While the eventual goal is to be able to turn off IPv4 and that's when we start seeing real cost savings, the simple reality is that will happen almost for free once we achieve critical mass on IPv6.

I do like Lee Howard's recent Facebook question "In what year do you think that 10% or more of end users will have IPv6 only or degraded IPv4?"

Unfortunately, Lee did not provide any years before 2014 in the available answers.

IMHO, there are actually two different questions. The first question, IPv6 penetration, I think will reach 10%+ of end users in 2014. The second question, degraded IPv4 is, in reality somewhere in the vicinity of 1997, possibly earlier... When did we reach 10% penetration of NAT into the end user market? IPv4 has been degraded ever since.
gogoBruce 10/23/2013 | 6:55:23 PM
Re: It's moving but true it's slow It simply comes down to cost.  Organizations will turn off IPv4 when it costs more to run their networks with IPv4 than without IPv4.  Available content is one of the factors of this cost model.  And there are many ways to extend the life of IPv4 but their costs increase exponentially with time.  

Jack, I'm totally behind your April 4. 2024 cutoff date and can help raise its visibility.

As a big data point, we did a poll on this exact question - when networking folks thought they would turn off IPv4 and by 2024 80% said they would (based on 1,479 responses.)  

IPv6 Only Internet

For more details see: http://www.gogo6.com/profiles/blogs/when-do-we-turn-off-the-lights-on-ipv4

owendelong 10/21/2013 | 12:37:58 PM
Re: It's moving but true it's slow Mark,


Yes, IPv6 is making progress. Much more so with content providers than almost any other group. The second best progress is occurring among residential and other end-user ISPs. Comcast, Verizon Wireless, Deutsche Telekom (T-Mobile) and Time Warner have all been making significant progress enabling IPv6 for their subscribers. (I'm sure there are others as well).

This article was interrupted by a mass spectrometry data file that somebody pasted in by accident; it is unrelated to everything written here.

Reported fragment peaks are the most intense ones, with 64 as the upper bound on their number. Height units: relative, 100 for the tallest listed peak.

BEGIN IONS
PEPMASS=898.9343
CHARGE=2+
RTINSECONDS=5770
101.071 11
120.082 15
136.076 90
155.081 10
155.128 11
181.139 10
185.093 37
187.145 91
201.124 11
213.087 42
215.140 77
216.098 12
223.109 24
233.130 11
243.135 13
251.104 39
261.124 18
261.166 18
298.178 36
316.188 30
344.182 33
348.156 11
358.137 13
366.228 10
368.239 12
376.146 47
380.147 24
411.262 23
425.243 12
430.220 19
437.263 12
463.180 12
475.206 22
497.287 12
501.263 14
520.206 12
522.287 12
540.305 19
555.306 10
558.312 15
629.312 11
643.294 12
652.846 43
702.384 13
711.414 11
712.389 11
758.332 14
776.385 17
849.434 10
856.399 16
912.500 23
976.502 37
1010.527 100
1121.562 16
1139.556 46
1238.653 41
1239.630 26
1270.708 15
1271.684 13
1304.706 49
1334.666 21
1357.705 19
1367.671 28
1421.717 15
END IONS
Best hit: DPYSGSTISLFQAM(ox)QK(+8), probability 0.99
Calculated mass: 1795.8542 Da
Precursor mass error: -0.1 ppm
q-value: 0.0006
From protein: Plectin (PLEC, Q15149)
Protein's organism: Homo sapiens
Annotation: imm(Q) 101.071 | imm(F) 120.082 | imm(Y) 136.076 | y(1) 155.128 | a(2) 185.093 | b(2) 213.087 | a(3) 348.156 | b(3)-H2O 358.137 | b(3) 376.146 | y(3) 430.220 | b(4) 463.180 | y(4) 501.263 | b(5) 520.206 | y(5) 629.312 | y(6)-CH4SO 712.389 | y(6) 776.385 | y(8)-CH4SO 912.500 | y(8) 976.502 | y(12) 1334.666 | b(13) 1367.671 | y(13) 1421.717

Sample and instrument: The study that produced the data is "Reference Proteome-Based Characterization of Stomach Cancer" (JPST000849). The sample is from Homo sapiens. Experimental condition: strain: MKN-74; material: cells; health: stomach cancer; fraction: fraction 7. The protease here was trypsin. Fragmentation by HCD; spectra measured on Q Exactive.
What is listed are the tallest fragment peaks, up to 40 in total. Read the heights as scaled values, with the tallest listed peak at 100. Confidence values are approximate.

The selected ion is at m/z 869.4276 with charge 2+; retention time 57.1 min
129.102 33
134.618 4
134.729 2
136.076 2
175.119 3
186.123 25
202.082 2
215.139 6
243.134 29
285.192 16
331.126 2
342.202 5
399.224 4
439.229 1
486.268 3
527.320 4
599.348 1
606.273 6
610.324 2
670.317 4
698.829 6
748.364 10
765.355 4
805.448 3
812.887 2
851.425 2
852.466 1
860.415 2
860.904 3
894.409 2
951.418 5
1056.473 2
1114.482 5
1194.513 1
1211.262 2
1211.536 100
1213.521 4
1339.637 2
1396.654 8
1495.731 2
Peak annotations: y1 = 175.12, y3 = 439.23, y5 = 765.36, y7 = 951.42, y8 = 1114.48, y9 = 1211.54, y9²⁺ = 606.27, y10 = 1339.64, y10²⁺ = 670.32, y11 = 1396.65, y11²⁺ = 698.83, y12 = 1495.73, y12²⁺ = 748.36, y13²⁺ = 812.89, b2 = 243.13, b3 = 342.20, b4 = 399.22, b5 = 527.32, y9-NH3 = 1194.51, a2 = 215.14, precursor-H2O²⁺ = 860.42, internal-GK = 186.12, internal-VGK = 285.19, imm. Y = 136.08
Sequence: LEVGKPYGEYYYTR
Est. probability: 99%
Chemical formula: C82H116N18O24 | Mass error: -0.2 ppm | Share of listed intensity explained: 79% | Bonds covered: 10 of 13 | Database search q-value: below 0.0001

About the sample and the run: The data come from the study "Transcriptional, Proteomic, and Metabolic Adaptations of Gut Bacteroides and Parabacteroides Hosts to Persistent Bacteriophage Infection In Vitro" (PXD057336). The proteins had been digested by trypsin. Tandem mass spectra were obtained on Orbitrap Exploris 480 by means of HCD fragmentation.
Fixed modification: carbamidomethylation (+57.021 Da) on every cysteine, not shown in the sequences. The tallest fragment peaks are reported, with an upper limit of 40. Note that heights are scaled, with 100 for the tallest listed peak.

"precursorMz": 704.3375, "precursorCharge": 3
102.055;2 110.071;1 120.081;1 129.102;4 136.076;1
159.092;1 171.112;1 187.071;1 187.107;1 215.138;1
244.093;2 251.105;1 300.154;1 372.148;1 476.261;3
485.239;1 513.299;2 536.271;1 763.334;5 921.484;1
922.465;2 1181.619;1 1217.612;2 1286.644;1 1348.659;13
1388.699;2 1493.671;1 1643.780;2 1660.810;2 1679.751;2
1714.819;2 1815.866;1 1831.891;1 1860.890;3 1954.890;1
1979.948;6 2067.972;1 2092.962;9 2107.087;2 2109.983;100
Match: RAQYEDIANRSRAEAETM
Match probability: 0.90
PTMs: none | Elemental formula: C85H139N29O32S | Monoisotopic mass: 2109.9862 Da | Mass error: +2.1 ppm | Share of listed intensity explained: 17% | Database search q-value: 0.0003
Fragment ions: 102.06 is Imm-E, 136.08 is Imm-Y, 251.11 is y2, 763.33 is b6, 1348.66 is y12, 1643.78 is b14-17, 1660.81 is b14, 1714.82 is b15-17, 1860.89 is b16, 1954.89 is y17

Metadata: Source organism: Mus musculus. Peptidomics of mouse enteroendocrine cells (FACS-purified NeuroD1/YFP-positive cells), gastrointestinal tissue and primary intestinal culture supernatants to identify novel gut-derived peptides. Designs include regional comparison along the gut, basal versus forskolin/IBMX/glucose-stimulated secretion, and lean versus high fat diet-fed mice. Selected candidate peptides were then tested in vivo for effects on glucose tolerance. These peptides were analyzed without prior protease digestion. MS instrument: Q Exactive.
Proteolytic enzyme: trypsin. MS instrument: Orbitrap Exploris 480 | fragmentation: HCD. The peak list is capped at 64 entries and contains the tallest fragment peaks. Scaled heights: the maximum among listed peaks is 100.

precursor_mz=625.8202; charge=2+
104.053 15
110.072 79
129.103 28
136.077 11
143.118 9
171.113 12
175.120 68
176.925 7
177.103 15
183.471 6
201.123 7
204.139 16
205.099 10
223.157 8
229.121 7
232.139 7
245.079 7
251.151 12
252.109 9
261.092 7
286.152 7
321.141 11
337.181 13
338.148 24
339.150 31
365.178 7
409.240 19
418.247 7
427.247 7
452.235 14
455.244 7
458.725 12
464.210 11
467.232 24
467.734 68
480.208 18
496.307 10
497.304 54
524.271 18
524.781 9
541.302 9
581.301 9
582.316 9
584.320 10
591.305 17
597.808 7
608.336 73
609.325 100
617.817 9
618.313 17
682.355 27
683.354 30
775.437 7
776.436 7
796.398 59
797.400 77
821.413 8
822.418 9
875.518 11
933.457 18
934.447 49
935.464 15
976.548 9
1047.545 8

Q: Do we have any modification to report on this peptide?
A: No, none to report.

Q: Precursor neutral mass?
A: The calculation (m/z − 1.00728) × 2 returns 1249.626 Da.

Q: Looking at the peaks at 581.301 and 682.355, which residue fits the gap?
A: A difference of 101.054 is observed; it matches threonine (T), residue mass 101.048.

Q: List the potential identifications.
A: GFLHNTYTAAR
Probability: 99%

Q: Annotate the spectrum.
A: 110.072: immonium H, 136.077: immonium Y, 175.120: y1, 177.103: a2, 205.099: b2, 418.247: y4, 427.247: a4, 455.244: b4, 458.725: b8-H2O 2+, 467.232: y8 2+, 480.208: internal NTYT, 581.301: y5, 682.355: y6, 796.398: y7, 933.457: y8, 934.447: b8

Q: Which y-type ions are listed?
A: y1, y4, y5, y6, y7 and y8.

The real problem is actually consumer electronics. All those smart televisions, blueray players, HTS Receiver/Amplifiers, etc. are still being sold without a single one that supports IPv6 available to consumers.

I think that 2024 is a fine date for a hard deadline, but I believe that IPv4 will die natural death as the lingua franca of the internet well before then... More like 2018-2020. I base this on numbers from Lee Howard showing that the cost of continuing to provide IPv4 services to residential end users basically requires one to double the price for residential internet access while providing an even lower level of service than is already common place. I don't believe that consumers will accept that.

In tems of content providers, we really only need a few more to seal the deal. If Amazon and just about any 2 other members of the Alexa 100 would add IPv6 capability, that would cover something like 80% of all web traffic, if I recall correctly from Lee Howard's numbers.

Lee's excellent presentation on this matter was delivered at the Denver INET which was held in conjunction with the 2013 North American IPv6 Summit.